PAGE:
German researchers who bought biometric data capture devices on eBay discovered that their memory cards stored classified US military data, reports The New York Times.
These included fingerprints, iris scans, photographs, names and descriptions of individuals, mostly from Iraq and Afghanistan. Many of them worked for the US military and could become targets if the devices fell into the wrong hands.
A group of researchers called the Chaos Computer Club, led by Matthias Marx, bought six devices on eBay, most of which cost less than $200. They were prompted by report of The Intercept from 2021 that the Taliban had captured similar American military biometric devices. As such, they wanted to see if they contained identifying information of people who were helping the US military, which could put them at risk.
The results were shocking, the report said. The names, nationalities, photos, fingerprints and iris scans of 2,632 people were found on the memory card of one of the devices. Other metadata indicated that the device was used near Kandahar, Afghanistan, in the summer of 2012. Another device was used in Jordan in 2013 and contained the fingerprints and iris scans of a small group of US military personnel.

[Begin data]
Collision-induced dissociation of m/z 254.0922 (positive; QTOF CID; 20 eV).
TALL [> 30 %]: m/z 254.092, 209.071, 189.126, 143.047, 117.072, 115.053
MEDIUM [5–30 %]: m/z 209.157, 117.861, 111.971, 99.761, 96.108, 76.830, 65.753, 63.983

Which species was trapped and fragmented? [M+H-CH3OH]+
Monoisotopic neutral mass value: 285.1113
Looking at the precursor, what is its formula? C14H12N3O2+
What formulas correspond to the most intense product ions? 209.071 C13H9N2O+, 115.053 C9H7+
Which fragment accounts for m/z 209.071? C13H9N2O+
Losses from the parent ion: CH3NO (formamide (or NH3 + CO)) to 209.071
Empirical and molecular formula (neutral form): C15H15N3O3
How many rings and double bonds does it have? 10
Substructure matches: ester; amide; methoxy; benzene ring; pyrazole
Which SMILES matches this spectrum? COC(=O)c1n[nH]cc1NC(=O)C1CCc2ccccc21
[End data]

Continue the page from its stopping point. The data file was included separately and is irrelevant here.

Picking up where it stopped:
Such devices have been used to identify insurgents, screen local residents and third-country nationals who have access to US bases, and establish links between people and events, according to a 2011 manual for the devices. “It was disturbing that they [the US military] didn’t even try to protect the data,” Marx told the NY Times. “They didn’t care about the risk, or they ignored the risk.”
One device was purchased at a military auction, and the seller said he was unaware of the sensitive data. Such information was stored on a memory card, so the US military could eliminate the risk by simply deleting or destroying the cards before sale.
“Because we have not reviewed the information contained on the devices, the department is not able to confirm the authenticity of the alleged data or otherwise comment on it,” said the spokesman for the US Department of Defense, Patrick S. Ryder, in an interview to the Times. “The department requests that any devices thought to contain personally identifiable information be returned for further analysis.”
Given the sensitivity of the information, the group plans to delete any personal information found on the devices. Another researcher noted that any individuals found on such devices are not safe, even if they have changed their identity and must seek asylum from the US government.